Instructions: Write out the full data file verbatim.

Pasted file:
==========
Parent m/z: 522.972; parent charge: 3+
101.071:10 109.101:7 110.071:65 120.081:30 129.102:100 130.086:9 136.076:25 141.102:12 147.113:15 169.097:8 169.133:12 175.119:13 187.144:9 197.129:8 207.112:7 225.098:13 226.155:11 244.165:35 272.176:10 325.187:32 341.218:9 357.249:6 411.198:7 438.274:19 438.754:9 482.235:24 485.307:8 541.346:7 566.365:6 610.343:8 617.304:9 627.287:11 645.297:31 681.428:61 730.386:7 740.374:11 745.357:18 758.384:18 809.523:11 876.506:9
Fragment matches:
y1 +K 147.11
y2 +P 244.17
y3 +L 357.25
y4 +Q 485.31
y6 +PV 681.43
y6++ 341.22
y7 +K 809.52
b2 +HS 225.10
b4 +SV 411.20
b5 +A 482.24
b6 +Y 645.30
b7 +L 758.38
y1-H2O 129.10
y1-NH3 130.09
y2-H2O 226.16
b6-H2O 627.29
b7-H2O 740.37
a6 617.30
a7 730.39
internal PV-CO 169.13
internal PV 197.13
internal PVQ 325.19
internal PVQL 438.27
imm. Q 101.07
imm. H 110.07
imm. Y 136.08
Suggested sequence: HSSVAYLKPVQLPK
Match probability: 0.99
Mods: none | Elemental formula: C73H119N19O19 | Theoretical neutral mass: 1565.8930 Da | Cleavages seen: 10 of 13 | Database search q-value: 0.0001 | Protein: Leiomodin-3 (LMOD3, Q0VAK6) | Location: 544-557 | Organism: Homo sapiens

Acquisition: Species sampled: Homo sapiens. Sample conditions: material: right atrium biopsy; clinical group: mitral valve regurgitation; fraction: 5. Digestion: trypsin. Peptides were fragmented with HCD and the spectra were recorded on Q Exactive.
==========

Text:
Parent m/z: 522.972; parent charge: 3+
101.071:10 109.101:7 110.071:65 120.081:30 129.102:100 130.086:9 136.076:25 141.102:12 147.113:15 169.097:8 169.133:12 175.119:13 187.144:9 197.129:8 207.112:7 225.098:13 226.155:11 244.165:35 272.176:10 325.187:32 341.218:9 357.249:6 411.198:7 438.274:19 438.754:9 482.235:24 485.307:8 541.346:7 566.365:6 610.343:8 617.304:9 627.287:11 645.297:31 681.428:61 730.386:7 740.374:11 745.357:18 758.384:18 809.523:11 876.506:9
Fragment matches:
y1 +K 147.11
y2 +P 244.17
y3 +L 357.25
y4 +Q 485.31
y6 +PV 681.43
y6++ 341.22
y7 +K 809.52
b2 +HS 225.10
b4 +SV 411.20
b5 +A 482.24
b6 +Y 645.30
b7 +L 758.38
y1-H2O 129.10
y1-NH3 130.09
y2-H2O 226.16
b6-H2O 627.29
b7-H2O 740.37
a6 617.30
a7 730.39
internal PV-CO 169.13
internal PV 197.13
internal PVQ 325.19
internal PVQL 438.27
imm. Q 101.07
imm. H 110.07
imm. Y 136.08
Suggested sequence: HSSVAYLKPVQLPK
Match probability: 0.99
Mods: none | Elemental formula: C73H119N19O19 | Theoretical neutral mass: 1565.8930 Da | Cleavages seen: 10 of 13 | Database search q-value: 0.0001 | Protein: Leiomodin-3 (LMOD3, Q0VAK6) | Location: 544-557 | Organism: Homo sapiens

Acquisition: Species sampled: Homo sapiens. Sample conditions: material: right atrium biopsy; clinical group: mitral valve regurgitation; fraction: 5. Digestion: trypsin. Peptides were fragmented with HCD and the spectra were recorded on Q Exactive.